Tech Briefs

New technique increases radiotherapy to cancer cells without harming healthy ones.

The nanoscale is creating a massive paradigm shift. Referring to structures of between 1 and 100 nm, the nanoscale is marked as the point where the properties of a material change to have new and specific physical properties. To get a sense of the size, a nanometer is one-millionth of a millimeter. Nanoparticles can be designed with precise competencies such as the ability to cut, glue, or deliver energy. Increasingly, they are also being used to develop game-changing medicines.

NBTXR3 is a first-in-class radio-enhancer designed to be administered by a single and unique intratumoral injection, before the first radiotherapy session.

By approaching the human body from a physics rather than a chemical or biological perspective, a new realm of cancer treatment possibilities has emerged. For years, radiotherapy has been widely used in oncology. About 60 percent of cancer patients undergo radiotherapy at some point during their treatment. Along with surgery, it is the standard of care for local cancer treatment and improves the prognosis for many patients. When it is most efficient, it can even help to cure a patient.

However, radiotherapy still has significant limitations in terms of both efficacy and toxicity. Healthy tissues surrounding the tumors are regularly damaged during courses of radiotherapy. Given this major conundrum, cancer patients often receive a dose of radiotherapy that isn't high enough to kill their tumors.

Scientists in Nanobiotix's lab explore new applications of nanoparticles in healthcare.

Nanobiotix has been pioneering the development of a technology to address radiotherapy's very real limitations. The technology, NanoXray, uses nanoparticles, which aim to enhance the effectiveness of the radiotherapy. The nanoparticles do this by increasing the amount of the dose of radiotherapy that is absorbed into the cancer cells. At the same time, the goal of the technology is to avoid any further damage to healthy tissues nearby.

NanoXray particles have an inorganic core of crystallized hafnium oxide (HfO2). On average, they are approximately 50 nm — or about 3,000 times smaller than the diameter of a human hair. The nanoscopic size means they are small enough to enter cancer cells effectively. The size, shape, and surface of the nanoparticles have been designed to secure a strong binding to the cancer cell and to persist within the tumor mass throughout the entire radiation therapy treatment.

How It Works

The most important feature of HfO2 is its high electron density. This enables the nanoparticle to absorb the x-ray energy particularly well, and it ensures that the tumor cells experience a higher radiation dose and greater damage as a result. HfO2 is an inert material with a good safety profile that has been tested in both preclinical and clinical studies.

NanoXray nanoparticles. With an average size of 50 nm (about 3,000 times smaller than the diameter of a human hair), these particles are able to enter cancer cells to enhance the radiotherapy dose without increasing damage in the surrounding healthy tissues.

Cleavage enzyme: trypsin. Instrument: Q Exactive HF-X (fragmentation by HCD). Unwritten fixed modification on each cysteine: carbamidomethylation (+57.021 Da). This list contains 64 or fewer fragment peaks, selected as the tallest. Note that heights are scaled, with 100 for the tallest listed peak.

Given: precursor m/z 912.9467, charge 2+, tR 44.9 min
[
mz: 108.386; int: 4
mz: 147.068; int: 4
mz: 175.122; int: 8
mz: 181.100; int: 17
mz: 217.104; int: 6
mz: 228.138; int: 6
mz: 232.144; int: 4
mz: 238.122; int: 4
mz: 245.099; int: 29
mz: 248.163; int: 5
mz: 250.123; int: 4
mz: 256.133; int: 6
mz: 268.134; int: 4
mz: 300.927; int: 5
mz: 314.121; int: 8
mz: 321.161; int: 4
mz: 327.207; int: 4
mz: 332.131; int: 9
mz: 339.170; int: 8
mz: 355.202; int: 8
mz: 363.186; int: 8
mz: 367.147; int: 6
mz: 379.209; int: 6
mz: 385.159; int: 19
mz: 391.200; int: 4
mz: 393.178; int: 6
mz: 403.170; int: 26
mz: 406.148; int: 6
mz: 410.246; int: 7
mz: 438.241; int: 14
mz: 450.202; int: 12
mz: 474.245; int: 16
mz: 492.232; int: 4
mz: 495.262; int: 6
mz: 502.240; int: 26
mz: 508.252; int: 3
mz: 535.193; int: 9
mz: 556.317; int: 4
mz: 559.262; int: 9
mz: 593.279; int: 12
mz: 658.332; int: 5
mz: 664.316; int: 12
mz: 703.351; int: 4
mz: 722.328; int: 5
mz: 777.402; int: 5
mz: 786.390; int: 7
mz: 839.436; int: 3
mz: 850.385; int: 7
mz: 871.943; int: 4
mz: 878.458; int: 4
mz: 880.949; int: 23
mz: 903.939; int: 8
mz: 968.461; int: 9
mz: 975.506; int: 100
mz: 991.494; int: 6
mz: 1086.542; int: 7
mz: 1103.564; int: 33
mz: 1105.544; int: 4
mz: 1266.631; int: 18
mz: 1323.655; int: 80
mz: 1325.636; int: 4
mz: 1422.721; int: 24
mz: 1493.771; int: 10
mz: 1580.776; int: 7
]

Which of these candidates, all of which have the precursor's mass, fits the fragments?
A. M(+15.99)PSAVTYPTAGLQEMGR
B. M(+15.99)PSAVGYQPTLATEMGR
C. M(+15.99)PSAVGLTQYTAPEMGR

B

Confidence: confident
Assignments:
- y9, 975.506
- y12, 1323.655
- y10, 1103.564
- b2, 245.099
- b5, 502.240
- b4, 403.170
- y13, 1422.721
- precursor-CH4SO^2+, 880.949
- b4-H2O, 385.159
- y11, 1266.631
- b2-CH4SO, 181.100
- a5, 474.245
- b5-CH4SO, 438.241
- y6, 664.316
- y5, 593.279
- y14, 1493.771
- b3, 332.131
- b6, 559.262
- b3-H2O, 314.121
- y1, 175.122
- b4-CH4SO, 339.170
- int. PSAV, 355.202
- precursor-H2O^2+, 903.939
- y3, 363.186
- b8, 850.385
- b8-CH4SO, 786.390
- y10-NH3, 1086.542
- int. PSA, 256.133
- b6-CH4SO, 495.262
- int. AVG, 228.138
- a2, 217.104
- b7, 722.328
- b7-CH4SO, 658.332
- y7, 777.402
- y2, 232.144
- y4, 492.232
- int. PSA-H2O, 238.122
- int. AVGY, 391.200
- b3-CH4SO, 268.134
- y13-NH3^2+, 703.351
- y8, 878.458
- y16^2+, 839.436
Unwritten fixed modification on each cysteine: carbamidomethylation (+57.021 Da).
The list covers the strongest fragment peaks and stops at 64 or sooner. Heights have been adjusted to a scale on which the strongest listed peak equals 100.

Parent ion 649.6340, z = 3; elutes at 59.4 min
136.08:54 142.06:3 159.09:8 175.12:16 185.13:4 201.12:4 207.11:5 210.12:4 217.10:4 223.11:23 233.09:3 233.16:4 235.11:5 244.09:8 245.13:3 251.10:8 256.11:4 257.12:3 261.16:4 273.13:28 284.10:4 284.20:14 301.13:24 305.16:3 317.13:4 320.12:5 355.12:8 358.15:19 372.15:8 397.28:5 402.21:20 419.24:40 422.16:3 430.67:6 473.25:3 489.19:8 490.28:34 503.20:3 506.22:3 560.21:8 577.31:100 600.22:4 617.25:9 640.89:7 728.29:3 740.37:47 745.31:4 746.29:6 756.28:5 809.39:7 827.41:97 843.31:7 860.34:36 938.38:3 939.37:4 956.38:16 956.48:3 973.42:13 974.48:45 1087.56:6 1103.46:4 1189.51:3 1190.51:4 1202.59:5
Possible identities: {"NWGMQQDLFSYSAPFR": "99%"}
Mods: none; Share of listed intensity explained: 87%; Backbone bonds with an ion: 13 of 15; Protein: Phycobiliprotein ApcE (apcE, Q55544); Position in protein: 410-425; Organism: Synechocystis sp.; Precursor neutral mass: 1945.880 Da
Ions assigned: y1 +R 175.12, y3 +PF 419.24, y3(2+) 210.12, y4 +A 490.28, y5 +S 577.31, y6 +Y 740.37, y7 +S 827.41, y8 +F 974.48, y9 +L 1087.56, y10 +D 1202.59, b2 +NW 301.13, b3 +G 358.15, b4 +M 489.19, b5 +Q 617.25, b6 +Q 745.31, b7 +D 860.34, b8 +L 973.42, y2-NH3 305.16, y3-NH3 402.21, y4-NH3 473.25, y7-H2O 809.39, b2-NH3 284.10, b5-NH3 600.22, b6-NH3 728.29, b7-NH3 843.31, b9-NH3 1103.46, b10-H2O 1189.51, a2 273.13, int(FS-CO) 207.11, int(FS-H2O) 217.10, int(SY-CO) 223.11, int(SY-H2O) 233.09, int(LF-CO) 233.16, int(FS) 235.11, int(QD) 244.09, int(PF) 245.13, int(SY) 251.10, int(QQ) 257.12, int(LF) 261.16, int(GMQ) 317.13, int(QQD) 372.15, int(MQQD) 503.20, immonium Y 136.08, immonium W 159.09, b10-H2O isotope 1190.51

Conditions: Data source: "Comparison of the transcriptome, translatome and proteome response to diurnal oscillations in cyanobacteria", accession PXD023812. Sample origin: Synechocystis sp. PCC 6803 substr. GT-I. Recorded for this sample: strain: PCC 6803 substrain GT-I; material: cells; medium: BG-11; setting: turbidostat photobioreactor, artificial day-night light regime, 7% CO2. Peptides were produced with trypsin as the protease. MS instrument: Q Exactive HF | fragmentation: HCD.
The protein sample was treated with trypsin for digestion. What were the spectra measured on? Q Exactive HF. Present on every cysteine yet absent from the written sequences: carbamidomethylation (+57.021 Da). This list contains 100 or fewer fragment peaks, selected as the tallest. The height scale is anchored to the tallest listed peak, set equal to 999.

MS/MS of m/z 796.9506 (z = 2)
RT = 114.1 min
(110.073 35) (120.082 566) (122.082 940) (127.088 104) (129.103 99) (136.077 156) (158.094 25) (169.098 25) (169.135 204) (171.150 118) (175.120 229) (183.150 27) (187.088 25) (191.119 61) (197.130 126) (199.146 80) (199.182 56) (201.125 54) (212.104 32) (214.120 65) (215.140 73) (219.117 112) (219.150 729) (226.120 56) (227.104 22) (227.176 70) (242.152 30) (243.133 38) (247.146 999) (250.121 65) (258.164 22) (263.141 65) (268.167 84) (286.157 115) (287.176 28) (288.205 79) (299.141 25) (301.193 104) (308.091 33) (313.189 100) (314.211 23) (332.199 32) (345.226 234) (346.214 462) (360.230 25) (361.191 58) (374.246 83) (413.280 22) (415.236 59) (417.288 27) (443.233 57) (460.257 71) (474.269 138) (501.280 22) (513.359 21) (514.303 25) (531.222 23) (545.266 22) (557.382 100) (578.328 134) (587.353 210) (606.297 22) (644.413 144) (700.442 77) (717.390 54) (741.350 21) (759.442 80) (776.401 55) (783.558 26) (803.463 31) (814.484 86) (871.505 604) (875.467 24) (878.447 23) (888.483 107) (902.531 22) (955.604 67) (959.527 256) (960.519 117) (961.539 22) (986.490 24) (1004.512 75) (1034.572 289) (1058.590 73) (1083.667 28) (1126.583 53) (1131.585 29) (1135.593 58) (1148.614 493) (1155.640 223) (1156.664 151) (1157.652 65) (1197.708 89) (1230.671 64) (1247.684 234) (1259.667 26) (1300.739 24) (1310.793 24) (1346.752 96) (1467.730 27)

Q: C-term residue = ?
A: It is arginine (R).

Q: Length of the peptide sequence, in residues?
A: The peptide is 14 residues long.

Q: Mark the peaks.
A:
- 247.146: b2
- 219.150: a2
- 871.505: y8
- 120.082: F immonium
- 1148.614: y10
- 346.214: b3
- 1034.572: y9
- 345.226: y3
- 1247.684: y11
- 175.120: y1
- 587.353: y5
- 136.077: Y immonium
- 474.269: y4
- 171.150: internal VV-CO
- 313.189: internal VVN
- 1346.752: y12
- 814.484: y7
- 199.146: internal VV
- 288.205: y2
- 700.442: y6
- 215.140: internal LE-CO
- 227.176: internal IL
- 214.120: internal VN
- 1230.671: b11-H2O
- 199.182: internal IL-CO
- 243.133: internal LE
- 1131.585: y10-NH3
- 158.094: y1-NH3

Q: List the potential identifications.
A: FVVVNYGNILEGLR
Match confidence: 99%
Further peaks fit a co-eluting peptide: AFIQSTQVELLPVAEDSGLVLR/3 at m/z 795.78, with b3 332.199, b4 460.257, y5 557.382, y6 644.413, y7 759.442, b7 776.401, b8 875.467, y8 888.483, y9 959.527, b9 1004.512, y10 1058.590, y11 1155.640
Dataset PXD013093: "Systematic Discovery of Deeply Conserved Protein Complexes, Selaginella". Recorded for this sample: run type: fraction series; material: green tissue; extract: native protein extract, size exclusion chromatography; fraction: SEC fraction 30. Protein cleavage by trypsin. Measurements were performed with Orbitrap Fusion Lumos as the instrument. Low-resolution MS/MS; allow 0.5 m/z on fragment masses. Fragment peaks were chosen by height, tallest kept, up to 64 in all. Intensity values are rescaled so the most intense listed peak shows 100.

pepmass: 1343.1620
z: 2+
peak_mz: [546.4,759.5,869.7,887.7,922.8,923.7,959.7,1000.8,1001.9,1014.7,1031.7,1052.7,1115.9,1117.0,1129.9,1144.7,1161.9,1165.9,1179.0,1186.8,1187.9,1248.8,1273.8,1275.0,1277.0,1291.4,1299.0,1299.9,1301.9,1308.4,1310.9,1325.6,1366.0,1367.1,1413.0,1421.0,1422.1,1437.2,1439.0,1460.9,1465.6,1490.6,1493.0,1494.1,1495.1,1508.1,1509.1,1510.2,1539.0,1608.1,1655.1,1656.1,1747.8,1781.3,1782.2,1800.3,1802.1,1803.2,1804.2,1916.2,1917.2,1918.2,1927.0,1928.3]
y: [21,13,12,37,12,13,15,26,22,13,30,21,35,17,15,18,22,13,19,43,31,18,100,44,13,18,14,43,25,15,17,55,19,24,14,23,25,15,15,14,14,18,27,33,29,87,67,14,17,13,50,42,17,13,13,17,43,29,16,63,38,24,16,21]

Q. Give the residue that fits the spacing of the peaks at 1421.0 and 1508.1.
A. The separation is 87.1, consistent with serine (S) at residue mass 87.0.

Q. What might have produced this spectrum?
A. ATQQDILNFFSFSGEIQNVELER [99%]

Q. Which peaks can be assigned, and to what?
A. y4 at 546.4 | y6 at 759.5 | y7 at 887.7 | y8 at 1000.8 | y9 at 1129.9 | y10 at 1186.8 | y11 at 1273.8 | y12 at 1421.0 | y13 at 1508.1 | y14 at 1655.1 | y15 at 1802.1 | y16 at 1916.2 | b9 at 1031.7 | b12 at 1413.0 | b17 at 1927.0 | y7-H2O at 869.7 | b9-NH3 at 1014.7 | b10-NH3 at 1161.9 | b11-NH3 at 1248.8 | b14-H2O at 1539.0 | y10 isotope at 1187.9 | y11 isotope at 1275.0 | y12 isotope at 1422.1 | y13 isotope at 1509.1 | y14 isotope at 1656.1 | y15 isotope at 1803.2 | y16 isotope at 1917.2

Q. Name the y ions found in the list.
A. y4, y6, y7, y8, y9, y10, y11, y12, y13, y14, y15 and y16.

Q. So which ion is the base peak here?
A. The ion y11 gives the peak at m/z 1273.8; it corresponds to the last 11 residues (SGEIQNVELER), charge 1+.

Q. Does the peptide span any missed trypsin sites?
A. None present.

NanoXray's lead compound, NBTXR3, is a first-in-class radioenhancer that could potentially target most solid tumors. With the company's partner PharmaEngine for the Asia-Pacific region, the compound is being evaluated in soft tissue sarcoma (STS), head and neck cancers, prostate cancer, and liver cancers (primary and metastases). Additionally, trials led by PharmaEngine are underway in the Asia Pacific region. These trials include head and neck cancers in patients receiving chemotherapy as well as rectal cancer.

NanoXray requires a single intratumoral injection one day prior to a patient's first radiotherapy session. Following this local injection, nanoparticles accumulate in cancer cells thanks to their specific size and particular coating. Once inside the tumor, the nanoparticles absorb the ionizing radiation delivered by radiotherapy with a goal of destroying the cancer cells in an efficient manner. This process amplifies the x-ray dose delivered to the tumor, while the dose delivered to healthy tissues remains unchanged. It should be noted that NanoXray only produces an effect when the particles are exposed to radiotherapy.

NanoXray's mode of action is physical and universal, which means it can potentially target any type of solid tumor. This could be game-changing when it comes to cancer treatments and the use of radiotherapy. Usually, biology-based individualized treatments are the norm in oncology. A physics-based approach, however, does not target a biological pathway and thus is not affected by the biological variability of patients. Instead, it is focused on conquering cancer cells as a whole. As such, NanoXray could one day potentially treat millions of patients who receive radiotherapy.

This article was written by Laurent Levy, CEO and Cofounder of Nanobiotix, Paris, France. For more information, Click Here. A video explaining the technology is available at here.